Your work looks very good to me. That's an interesting calculation.

TSny said:
Hello, Puky.

Your work looks very good to me. That's an interesting calculation.

Thank you very much for going through all that. I tried explaining my work to an instructor, he wouldn't even listen, saying the differential angles $d\theta$ and $d\phi$ would correspond to the same angle and it was wrong to define two separate angles there.

I don’t agree with your instructor. I’m pretty sure you’re correct. As a check, I got the same result a little differently. See the attached figure. Imagine starting the cylinder with the string unwrapped a distance R so the string is horizontal. That’s the upper left position in my figure.

Next unwrap the string by moving the cylinder horizontally until the length of the string is ##L = R + R\psi = R(1+\psi)## where ##\psi## is the angle the cylinder rotates counterclockwise in unwrapping the string.

Now swing the whole thing down until the cylinder is against the wall without changing the length of the string. Then the cylinder must rotate clockwise by ##\pi/2 - \theta## where ##\theta## is the angle the string ends up making with the wall.

The net angle of rotation of the cylinder is ##\phi = \psi – (\pi/2-\theta) ## so ##\psi = \phi - \theta\ + \pi /2##. Then we end up with ##y = L = R(1+\phi-\theta+\pi/2)##.

Using ##tan(\theta/2) = \frac{R}{y}##, we have ##\theta = 2*arctan(R/y)##. Hence ##y = R(1+\phi-2*arctan(R/y) +\pi/2)##

Then taking the time derivative and noting ##\dot{\phi} = \omega##, we get

##\dot{y} = R[\omega+2*R\dot{y}/(y^2+R^2)]##. Rearranging and letting ##v = \dot{y}## yields

##v(\frac{y^2-R^2}{y^2+R^2}) = \omega R## which is equivalent to your result.

Only for ##y>>R## do you get ## v\approx \omega R##

Sorry, the figure didn't get attached.

#### Attachments

• Cylinder sliding down wall.jpg
19.1 KB · Views: 414
Maybe this argument is short enough that your instructor will listen: consider starting with the string horizontal. At first, the angular acceleration is fairly obviously 0, but the linear acceleration is clearly > 0.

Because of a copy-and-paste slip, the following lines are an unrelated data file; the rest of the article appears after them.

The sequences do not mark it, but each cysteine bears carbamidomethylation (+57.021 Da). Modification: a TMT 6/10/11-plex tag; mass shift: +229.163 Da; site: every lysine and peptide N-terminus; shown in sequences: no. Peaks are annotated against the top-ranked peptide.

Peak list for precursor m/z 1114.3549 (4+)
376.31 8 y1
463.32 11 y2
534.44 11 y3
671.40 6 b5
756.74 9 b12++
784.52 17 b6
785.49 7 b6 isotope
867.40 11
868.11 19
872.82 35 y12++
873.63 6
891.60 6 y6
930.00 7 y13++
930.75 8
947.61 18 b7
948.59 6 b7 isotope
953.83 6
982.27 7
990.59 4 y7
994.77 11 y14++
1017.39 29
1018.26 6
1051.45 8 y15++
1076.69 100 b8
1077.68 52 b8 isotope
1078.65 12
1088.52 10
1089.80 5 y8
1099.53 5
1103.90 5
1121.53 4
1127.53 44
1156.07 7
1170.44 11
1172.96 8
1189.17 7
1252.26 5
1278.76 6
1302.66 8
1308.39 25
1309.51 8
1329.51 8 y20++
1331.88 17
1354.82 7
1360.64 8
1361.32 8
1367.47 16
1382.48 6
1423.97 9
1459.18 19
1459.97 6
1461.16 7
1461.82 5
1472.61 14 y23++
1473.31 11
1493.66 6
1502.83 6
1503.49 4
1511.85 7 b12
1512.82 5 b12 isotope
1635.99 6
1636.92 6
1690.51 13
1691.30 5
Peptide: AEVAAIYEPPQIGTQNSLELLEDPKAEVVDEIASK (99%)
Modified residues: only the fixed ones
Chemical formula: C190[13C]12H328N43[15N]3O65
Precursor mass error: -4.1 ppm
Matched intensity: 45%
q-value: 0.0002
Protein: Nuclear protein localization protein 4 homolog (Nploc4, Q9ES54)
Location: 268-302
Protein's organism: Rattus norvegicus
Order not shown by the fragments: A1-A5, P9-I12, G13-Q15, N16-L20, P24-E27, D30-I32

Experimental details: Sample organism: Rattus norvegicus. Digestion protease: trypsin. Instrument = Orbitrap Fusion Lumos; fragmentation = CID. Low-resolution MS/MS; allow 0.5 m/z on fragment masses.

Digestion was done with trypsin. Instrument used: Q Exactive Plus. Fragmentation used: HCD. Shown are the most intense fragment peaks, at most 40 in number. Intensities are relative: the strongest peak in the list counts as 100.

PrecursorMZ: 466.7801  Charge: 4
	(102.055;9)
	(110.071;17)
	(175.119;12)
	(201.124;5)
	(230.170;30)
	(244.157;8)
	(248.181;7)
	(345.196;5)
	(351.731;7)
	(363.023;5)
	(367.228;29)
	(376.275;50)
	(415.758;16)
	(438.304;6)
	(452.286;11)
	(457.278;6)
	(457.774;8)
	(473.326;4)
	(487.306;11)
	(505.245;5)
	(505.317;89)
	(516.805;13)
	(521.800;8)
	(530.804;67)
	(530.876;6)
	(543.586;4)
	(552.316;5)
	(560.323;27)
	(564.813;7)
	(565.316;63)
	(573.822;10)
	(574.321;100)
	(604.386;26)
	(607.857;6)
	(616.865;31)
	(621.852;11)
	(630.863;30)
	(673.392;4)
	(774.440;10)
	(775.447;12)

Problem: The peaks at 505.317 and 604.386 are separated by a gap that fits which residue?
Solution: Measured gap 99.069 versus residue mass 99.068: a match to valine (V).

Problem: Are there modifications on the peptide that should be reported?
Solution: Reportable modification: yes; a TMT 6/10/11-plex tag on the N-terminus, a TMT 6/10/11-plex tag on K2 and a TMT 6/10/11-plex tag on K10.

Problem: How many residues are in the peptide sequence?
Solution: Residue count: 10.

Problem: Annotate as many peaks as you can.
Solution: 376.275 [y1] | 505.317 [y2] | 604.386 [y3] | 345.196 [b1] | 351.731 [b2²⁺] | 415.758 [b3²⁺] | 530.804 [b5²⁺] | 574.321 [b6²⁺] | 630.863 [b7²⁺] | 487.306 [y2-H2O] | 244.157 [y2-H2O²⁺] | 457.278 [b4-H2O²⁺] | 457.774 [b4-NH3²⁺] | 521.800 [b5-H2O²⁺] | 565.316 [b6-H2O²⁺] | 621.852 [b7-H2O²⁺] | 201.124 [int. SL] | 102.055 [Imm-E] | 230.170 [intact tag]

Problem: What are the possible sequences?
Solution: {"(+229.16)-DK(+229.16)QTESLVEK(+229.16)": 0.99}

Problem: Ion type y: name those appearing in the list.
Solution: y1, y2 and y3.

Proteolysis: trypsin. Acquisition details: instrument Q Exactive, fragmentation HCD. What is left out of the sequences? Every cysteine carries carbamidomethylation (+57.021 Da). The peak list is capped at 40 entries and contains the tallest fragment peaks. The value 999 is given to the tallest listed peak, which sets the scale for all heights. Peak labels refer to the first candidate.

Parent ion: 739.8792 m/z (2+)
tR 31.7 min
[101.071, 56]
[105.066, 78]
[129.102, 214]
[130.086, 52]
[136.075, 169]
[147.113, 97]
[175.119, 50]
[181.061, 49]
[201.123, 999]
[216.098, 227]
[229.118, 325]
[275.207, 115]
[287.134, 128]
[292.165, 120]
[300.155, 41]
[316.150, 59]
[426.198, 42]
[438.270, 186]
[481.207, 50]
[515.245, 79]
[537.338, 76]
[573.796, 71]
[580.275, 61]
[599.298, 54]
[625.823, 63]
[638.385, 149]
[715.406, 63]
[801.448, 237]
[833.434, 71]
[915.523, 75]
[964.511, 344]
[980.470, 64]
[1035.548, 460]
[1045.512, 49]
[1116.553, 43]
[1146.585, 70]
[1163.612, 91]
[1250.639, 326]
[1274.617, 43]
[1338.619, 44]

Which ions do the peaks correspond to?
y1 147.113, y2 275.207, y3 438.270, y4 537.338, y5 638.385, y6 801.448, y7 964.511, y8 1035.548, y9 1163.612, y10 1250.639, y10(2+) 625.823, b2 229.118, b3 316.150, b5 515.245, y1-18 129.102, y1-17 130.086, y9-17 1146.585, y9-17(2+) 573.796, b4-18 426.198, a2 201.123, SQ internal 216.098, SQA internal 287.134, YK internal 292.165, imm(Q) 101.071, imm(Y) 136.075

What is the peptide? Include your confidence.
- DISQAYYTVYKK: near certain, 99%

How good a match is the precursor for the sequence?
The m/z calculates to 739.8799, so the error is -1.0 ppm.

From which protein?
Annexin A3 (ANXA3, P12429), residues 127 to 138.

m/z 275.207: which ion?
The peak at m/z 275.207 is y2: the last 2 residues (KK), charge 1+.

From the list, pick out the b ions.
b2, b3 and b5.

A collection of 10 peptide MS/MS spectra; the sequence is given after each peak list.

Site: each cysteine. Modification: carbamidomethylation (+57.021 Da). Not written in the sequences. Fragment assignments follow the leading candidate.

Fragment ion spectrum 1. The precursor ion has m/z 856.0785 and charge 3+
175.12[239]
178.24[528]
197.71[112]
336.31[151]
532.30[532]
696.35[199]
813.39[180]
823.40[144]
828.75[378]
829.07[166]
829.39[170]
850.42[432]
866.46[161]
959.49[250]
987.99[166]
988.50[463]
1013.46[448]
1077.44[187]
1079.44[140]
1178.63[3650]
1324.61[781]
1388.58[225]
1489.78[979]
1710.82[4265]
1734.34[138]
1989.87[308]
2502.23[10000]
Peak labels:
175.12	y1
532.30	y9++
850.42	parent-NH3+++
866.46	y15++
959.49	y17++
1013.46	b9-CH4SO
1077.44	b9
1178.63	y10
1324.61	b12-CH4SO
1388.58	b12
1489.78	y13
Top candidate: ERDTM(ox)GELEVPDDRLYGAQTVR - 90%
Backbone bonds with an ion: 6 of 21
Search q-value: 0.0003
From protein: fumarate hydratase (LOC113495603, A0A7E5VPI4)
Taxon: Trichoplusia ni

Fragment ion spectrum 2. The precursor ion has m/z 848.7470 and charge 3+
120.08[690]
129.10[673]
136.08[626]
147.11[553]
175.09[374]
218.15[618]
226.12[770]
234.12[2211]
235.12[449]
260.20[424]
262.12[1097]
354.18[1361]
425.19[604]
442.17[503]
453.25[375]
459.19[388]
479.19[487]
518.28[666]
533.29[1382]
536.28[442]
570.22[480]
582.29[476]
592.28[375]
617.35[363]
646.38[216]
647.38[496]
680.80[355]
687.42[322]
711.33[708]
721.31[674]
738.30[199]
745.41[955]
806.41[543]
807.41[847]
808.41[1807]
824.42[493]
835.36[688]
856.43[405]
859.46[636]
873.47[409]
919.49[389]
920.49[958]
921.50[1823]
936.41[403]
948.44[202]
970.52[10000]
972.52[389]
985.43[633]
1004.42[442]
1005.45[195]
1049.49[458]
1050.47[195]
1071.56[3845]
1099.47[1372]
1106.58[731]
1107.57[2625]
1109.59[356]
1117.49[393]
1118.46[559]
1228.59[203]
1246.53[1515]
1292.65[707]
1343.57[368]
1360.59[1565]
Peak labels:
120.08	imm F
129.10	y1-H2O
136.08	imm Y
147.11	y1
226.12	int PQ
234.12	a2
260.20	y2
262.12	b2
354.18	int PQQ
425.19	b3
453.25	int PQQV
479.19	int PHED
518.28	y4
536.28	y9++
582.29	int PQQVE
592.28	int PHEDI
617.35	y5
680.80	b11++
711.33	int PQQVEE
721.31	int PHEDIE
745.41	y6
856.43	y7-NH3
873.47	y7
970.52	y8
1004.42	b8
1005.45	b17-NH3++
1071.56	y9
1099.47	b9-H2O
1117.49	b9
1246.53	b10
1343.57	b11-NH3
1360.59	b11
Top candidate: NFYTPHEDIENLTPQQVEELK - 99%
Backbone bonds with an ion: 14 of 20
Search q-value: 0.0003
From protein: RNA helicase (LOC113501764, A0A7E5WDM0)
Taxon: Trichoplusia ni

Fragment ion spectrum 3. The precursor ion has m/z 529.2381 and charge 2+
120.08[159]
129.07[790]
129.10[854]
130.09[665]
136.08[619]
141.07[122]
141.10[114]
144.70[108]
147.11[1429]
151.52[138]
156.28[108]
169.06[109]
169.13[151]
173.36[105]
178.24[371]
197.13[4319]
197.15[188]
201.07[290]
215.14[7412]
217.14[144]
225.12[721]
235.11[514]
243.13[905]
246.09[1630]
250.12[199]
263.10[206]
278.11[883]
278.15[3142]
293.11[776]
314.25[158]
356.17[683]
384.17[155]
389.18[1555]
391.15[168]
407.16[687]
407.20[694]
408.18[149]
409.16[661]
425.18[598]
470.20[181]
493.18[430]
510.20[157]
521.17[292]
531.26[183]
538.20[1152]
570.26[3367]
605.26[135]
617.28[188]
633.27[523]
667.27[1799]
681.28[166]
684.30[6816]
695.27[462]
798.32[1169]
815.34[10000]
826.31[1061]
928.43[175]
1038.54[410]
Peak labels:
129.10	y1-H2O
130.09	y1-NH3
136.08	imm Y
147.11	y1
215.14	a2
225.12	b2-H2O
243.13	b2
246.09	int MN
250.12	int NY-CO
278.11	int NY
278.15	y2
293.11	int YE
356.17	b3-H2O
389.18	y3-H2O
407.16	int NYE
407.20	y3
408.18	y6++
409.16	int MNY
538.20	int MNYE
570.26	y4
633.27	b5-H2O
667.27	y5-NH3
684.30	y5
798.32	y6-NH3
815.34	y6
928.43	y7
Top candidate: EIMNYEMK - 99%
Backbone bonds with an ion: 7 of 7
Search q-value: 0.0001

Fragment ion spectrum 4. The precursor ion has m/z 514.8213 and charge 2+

TSny said:
I don’t agree with your instructor. I’m pretty sure you’re correct. As a check, I got the same result a little differently. See the attached figure. Imagine starting the cylinder with the string unwrapped a distance R so the string is horizontal. That’s the upper left position in my figure.

Next unwrap the string by moving the cylinder horizontally until the length of the string is ##L = R + R\psi = R(1+\psi)## where ##\psi## is the angle the cylinder rotates counterclockwise in unwrapping the string.

Now swing the whole thing down until the cylinder is against the wall without changing the length of the string. Then the cylinder must rotate clockwise by ##\pi/2 - \theta## where ##\theta## is the angle the string ends up making with the wall.

The net angle of rotation of the cylinder is ##\phi = \psi – (\pi/2-\theta) ## so ##\psi = \phi - \theta\ + \pi /2##. Then we end up with ##y = L = R(1+\phi-\theta+\pi/2)##.

Using ##tan(\theta/2) = \frac{R}{y}##, we have ##\theta = 2*arctan(R/y)##. Hence ##y = R(1+\phi-2*arctan(R/y) +\pi/2)##

Then taking the time derivative and noting ##\dot{\phi} = \omega##, we get

##\dot{y} = R[\omega+2*R\dot{y}/(y^2+R^2)]##. Rearranging and letting ##v = \dot{y}## yields

##v(\frac{y^2-R^2}{y^2+R^2}) = \omega R## which is equivalent to your result.

Only for ##y>>R## do you get ## v\approx \omega R##

That's a great solution! It's really smart, and much easier to visualize than than my solution. I had actually thought about doing the same thing before I came up with a different way, since moving the cylinder horizontally first makes it much easier to keep track of what is going on, but I guess I never really went about it because it doesn't exactly capture the actual rolling/sliding motion. But at the and the cylinder has done the same amount of rotation and translation because of the string, so it has to give the same answer, and does so in a more intuitive way. Thank you very much, that was really helpful.